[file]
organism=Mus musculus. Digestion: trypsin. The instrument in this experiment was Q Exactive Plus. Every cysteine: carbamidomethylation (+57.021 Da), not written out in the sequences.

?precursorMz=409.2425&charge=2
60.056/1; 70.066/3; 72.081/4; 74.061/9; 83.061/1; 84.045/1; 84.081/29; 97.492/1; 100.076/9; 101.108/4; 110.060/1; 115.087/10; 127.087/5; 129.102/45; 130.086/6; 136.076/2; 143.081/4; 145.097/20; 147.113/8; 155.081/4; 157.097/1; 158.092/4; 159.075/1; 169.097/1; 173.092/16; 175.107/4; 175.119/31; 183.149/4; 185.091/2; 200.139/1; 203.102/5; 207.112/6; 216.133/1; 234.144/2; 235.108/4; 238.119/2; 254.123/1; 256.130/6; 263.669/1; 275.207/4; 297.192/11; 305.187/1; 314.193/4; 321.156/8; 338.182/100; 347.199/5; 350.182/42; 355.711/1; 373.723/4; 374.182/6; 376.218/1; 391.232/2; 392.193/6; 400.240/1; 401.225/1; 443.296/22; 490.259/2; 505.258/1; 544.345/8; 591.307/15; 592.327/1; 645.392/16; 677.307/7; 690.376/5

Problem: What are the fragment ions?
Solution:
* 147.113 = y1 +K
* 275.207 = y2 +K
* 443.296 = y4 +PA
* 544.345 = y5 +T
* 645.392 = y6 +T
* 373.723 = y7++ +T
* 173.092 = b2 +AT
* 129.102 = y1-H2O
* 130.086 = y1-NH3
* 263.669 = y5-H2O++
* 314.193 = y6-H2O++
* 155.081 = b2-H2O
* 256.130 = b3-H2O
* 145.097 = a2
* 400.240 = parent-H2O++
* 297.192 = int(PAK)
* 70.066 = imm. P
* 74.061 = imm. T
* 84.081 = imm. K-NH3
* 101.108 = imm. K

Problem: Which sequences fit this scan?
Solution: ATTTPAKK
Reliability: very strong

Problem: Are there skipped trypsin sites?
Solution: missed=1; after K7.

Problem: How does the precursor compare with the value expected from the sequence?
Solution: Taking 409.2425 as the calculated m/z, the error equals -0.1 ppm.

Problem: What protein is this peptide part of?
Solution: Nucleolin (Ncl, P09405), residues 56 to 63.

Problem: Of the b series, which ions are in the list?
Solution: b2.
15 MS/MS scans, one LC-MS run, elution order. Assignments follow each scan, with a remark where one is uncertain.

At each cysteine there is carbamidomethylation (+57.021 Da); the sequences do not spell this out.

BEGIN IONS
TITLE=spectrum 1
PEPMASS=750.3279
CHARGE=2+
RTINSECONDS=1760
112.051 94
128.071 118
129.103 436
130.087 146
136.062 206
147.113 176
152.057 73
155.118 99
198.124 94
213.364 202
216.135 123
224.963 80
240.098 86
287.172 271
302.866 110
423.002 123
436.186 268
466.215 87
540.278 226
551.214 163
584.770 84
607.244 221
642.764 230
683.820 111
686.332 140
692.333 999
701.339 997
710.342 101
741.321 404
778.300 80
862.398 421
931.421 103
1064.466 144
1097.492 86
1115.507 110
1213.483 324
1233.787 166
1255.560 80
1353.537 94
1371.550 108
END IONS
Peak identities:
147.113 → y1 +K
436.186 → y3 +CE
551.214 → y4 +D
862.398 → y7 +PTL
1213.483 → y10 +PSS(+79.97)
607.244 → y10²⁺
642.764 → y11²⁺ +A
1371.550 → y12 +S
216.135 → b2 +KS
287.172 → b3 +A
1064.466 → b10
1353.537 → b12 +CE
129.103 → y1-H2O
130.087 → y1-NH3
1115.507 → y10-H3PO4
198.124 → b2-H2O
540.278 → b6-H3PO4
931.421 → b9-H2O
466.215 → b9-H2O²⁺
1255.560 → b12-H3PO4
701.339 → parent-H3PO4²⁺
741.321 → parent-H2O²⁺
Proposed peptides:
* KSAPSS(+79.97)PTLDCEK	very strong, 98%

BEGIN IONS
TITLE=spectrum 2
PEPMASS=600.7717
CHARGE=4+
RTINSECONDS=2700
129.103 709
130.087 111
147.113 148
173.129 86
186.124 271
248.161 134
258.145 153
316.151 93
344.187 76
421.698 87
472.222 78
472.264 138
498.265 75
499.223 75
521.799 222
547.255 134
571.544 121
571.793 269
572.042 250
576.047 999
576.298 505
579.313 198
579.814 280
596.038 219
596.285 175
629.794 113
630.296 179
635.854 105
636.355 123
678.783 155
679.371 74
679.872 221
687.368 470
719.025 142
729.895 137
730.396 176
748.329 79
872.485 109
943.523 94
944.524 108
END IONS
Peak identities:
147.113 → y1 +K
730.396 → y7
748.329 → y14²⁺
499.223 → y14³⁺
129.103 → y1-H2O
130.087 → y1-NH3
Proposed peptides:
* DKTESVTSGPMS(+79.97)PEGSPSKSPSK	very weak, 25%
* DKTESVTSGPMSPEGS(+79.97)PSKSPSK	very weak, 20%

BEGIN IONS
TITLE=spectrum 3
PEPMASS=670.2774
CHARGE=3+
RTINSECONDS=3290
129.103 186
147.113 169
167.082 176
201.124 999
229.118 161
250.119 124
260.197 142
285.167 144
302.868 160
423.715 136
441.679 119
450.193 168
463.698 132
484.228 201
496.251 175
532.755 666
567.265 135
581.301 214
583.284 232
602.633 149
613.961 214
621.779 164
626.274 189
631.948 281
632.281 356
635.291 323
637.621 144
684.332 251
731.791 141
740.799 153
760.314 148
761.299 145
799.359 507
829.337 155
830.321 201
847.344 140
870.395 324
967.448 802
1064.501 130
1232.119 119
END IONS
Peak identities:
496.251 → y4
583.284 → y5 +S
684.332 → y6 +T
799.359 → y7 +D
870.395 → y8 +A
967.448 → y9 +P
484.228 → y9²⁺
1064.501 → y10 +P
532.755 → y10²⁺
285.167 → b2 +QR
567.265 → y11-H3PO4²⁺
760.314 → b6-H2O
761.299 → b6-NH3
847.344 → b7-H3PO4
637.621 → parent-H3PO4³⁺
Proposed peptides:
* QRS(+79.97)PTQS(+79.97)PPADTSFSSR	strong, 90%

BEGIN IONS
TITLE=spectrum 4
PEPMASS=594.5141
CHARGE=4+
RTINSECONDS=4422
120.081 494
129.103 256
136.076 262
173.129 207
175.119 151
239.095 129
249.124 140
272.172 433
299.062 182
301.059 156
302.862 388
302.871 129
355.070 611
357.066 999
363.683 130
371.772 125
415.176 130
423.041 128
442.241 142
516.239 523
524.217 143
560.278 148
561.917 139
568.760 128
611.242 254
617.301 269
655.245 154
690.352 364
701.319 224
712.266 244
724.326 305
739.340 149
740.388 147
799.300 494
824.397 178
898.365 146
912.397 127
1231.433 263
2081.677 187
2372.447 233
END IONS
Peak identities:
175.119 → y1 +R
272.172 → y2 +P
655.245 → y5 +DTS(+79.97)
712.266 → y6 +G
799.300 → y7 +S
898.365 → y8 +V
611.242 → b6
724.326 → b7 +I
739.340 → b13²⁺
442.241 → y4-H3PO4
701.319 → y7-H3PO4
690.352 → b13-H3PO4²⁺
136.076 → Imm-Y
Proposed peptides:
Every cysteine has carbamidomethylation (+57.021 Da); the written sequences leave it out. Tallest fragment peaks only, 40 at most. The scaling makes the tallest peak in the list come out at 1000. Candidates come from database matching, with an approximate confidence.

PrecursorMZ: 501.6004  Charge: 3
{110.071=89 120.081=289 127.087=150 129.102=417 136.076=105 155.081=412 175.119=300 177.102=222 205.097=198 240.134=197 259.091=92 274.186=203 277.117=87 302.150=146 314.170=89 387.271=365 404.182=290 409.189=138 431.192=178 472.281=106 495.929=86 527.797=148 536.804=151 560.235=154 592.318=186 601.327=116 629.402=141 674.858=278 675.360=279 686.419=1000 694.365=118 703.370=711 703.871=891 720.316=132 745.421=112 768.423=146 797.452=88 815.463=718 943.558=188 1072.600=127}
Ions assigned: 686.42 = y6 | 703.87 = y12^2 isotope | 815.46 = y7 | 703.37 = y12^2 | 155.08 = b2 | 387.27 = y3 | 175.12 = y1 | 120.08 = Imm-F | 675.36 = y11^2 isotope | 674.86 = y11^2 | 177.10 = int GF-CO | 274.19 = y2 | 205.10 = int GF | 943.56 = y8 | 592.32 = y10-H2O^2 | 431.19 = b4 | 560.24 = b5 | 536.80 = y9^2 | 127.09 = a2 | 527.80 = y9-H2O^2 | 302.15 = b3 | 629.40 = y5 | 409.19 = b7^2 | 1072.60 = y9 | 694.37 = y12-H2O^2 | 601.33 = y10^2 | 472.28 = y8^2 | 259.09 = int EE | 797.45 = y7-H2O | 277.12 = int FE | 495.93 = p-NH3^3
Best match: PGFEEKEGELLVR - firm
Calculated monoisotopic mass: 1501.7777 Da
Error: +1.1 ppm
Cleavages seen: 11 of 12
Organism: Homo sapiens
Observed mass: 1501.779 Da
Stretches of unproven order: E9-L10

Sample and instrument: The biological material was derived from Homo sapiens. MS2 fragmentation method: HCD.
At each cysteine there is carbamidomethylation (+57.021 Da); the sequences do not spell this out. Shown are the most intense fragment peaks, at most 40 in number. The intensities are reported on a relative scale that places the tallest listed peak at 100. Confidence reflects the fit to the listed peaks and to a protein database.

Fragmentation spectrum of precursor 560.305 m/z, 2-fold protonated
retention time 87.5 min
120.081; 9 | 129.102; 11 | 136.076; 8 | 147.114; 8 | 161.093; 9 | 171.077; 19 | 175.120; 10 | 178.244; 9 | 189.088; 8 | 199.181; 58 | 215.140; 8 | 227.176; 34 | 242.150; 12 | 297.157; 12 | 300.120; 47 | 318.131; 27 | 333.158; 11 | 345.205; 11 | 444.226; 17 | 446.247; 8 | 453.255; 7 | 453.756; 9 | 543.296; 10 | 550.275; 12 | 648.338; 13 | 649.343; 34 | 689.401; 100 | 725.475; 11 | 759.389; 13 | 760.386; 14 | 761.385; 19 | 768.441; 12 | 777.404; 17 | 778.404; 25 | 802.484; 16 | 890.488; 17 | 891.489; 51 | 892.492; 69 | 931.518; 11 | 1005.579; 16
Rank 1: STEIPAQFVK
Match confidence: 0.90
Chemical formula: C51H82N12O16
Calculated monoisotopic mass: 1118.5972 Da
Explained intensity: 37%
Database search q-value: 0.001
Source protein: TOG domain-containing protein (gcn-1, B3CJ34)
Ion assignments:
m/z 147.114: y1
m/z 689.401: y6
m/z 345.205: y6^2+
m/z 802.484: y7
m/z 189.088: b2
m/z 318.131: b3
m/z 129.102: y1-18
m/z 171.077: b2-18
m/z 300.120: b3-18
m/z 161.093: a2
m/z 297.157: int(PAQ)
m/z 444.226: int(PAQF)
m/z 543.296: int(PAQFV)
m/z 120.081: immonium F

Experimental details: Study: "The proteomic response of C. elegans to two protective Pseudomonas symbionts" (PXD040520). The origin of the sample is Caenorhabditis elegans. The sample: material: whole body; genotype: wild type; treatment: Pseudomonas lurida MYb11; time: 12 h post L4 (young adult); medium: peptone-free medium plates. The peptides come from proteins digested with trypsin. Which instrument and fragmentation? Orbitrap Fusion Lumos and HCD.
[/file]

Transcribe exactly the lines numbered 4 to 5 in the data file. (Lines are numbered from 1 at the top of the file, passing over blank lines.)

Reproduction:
Problem: What are the fragment ions?
Solution: